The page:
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Arriving At Awareness And Acceptance Of One’s Sexual Orientation During A Sex Crime

Protest and consent are two sides of a coin and in the absence of one, the other becomes a choice, albeit in the garb of coercion. For the LGBTQAI+ community then, is the ‘right to consent’ invariably denied?

Arriving At Awareness And Acceptance Of One’s Sexual Orientation During A Sex Crime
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Should a secret stay hidden forever? To gauge the severity of public response to an exposed secret is hard. In India, for instance, the #MeToo movement opened a cauldron of secrets to unravel the horrific reality of the rising cases of sexual harassment and violence. This Pride Month, let us try and understand what the popular hashtag stands for in the LGBTQIA+ community.

In an exclusive email interaction with Outlook, Jamil F. Khan, a critical diversity scholar, columnist and author tells us about their searing personal essay, titled Gay boys don’t cry when we’re raped: Queer shame and secrecy in the recently published anthology—Intimacy and Injury: In the wake of #MeToo in India and South Africa (edited by Nicky Falkof, Srila Roy, and Shilpa Phadke; Manchester University Press, May 2022). Khan discusses the multiple challenges and hardships members of the LGBTQIA+ community face in society, which is still, somehow, reluctant to go past the heteronormative script of power, desire, sex, and love. Within this cosmos of privileged heterosexuality, sex hierarchy and power relations, the universe of gay love, passion and compassion is caught in a web of limited choices, rather only two available options: 1) don’t protest and simply obey the orders of the powerful by sacrificing consent, and 2) seek pleasure from pain whether you like it or not.

The claustrophobia and suffocation stemming from being in a closet is double-edged. Both the acts of keeping the secret and facing those who know the secret are detrimental to the psychological well-being of the secret-owner. Coming out is as complicated as staying in the closet. In the reflection piece, Khan recounts the day of their rape as a nine-year-old child. It was a beautiful summer day. Khan writes, “On the day I was raped, the weather was wonderful. It was the height of summer in Cape Town, on the South African coast, and I had invited my friend around for a swim.” The brilliance of nature’s bounty and everything wondrous is brutally contrasted with what would eventually remain of the day.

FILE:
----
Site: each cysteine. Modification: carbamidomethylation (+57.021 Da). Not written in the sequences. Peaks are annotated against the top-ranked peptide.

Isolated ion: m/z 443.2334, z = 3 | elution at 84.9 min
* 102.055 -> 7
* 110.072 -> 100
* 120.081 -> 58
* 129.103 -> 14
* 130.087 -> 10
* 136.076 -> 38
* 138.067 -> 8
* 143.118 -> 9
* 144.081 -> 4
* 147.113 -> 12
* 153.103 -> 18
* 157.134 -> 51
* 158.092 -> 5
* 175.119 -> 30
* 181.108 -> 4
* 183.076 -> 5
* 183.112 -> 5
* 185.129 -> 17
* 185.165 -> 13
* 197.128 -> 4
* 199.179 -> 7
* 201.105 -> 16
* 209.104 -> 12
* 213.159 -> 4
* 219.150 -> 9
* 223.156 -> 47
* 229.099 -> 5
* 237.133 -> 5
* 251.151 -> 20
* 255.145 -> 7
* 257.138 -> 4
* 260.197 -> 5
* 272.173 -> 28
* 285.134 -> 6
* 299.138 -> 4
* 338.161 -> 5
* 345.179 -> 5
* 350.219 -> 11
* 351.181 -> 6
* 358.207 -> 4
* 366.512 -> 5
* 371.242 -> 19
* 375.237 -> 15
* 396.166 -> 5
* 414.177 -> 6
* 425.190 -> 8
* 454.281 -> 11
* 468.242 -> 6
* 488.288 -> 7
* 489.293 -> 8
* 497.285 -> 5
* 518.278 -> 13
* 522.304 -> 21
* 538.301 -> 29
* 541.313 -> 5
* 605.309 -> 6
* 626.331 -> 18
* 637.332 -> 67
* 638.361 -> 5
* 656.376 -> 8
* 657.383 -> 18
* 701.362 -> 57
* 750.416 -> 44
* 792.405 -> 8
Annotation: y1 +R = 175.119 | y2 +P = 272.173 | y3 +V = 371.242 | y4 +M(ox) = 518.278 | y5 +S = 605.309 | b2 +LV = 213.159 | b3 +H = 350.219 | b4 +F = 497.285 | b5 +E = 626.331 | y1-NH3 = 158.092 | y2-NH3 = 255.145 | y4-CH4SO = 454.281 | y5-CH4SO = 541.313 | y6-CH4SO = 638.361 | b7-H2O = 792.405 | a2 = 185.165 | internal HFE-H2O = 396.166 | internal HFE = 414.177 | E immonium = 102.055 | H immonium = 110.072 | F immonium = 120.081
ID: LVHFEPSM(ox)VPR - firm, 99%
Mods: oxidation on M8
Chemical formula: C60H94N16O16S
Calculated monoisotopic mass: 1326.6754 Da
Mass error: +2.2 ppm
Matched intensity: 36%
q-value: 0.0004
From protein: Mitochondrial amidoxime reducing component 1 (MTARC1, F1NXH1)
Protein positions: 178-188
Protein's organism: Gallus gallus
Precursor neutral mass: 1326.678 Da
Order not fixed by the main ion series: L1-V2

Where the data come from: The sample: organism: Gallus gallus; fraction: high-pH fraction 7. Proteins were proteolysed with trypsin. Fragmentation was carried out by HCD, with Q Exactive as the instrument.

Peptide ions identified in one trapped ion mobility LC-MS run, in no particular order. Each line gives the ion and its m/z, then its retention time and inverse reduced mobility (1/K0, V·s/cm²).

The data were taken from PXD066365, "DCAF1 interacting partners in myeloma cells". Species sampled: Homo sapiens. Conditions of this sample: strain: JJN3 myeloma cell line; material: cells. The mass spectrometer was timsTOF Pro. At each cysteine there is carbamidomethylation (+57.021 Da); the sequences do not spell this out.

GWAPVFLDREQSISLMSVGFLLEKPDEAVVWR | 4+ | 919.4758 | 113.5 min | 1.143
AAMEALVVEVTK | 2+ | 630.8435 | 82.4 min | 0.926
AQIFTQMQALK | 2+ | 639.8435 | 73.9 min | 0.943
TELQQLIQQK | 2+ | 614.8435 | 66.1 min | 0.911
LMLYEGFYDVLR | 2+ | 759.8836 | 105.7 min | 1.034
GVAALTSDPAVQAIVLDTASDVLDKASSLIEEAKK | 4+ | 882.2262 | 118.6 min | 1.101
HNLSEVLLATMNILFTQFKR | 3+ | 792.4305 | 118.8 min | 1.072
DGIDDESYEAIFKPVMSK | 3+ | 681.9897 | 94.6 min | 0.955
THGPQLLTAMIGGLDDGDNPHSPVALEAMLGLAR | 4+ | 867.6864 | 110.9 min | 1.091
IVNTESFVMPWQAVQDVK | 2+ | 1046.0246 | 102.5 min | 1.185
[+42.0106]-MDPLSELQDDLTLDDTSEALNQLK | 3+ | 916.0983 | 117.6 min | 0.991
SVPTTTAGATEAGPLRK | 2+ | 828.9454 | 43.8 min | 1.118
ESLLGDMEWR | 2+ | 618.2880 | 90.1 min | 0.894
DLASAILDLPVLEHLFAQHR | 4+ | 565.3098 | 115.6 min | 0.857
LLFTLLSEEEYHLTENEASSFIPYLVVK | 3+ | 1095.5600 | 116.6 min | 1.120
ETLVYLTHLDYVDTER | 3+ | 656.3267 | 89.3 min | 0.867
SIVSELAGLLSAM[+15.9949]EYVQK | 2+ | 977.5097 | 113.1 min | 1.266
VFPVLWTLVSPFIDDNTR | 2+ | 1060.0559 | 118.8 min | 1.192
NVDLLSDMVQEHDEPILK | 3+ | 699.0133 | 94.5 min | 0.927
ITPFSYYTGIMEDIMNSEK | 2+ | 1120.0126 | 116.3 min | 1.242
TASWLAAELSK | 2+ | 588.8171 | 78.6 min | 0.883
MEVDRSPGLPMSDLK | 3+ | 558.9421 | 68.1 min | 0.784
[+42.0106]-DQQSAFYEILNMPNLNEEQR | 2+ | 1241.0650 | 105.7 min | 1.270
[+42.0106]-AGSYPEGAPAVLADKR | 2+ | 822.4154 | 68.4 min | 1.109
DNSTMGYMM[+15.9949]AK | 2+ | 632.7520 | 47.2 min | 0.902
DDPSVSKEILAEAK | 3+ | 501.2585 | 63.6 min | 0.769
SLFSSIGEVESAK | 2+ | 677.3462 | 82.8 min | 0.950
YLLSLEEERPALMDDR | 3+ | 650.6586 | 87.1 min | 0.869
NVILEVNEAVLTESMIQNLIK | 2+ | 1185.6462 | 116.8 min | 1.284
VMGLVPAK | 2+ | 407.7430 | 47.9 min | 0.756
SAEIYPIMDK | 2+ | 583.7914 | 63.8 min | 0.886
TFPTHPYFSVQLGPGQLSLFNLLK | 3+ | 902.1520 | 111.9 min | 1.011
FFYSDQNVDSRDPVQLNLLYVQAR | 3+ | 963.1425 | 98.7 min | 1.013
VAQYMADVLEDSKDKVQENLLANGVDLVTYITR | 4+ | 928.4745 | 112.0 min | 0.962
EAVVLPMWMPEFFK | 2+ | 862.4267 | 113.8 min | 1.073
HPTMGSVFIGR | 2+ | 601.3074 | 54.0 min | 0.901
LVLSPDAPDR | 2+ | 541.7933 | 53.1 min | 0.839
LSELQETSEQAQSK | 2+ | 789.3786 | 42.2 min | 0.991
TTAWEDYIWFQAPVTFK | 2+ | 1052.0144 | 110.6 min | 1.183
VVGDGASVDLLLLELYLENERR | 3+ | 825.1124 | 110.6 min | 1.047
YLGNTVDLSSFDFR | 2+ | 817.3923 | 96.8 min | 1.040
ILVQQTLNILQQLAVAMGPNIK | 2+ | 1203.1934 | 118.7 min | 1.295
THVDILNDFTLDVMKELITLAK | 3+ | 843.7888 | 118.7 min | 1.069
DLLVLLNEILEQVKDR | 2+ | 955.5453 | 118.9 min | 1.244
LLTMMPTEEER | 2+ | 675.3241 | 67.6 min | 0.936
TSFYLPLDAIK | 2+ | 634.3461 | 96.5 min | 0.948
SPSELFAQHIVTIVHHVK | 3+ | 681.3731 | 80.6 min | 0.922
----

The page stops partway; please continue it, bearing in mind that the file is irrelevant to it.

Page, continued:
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Pride March 300 people partook in the 8th annual Soweto Gay Pride Parade Photograph: Getty Images

The boy who raped the nine-year-old had taken Khan to a “concealed alleyway” secured by the “garage wall” of a house and the “neighbour’s boundary wall”. It is essential to take note of the way Khan uses the words “concealed”, “wall”, “boundary”, in a single sentence to describe a life event that should have ideally mimicked the vibrance of South African landscape—beautiful and memorable. It was memorable, alas, not pleasurable. Khan reveals in the book, “My shame had not come from the violation but from the sexual affirmation of my queerness.” Though violation and invasion became the medium by which sexual awareness was granted to the child, the sting of stigma came from the acceptance of sexual orientation. This was not how it ought to be but this was how it happened and it was perhaps the only possible way. The question of “entitlement to consent” too, therefore, seemed far-fetched.

Protest and consent are two sides of a coin and in the absence of one, the other becomes a choice, in the garb of coercion. For the queer then, is the ‘right to consent’ invariably denied?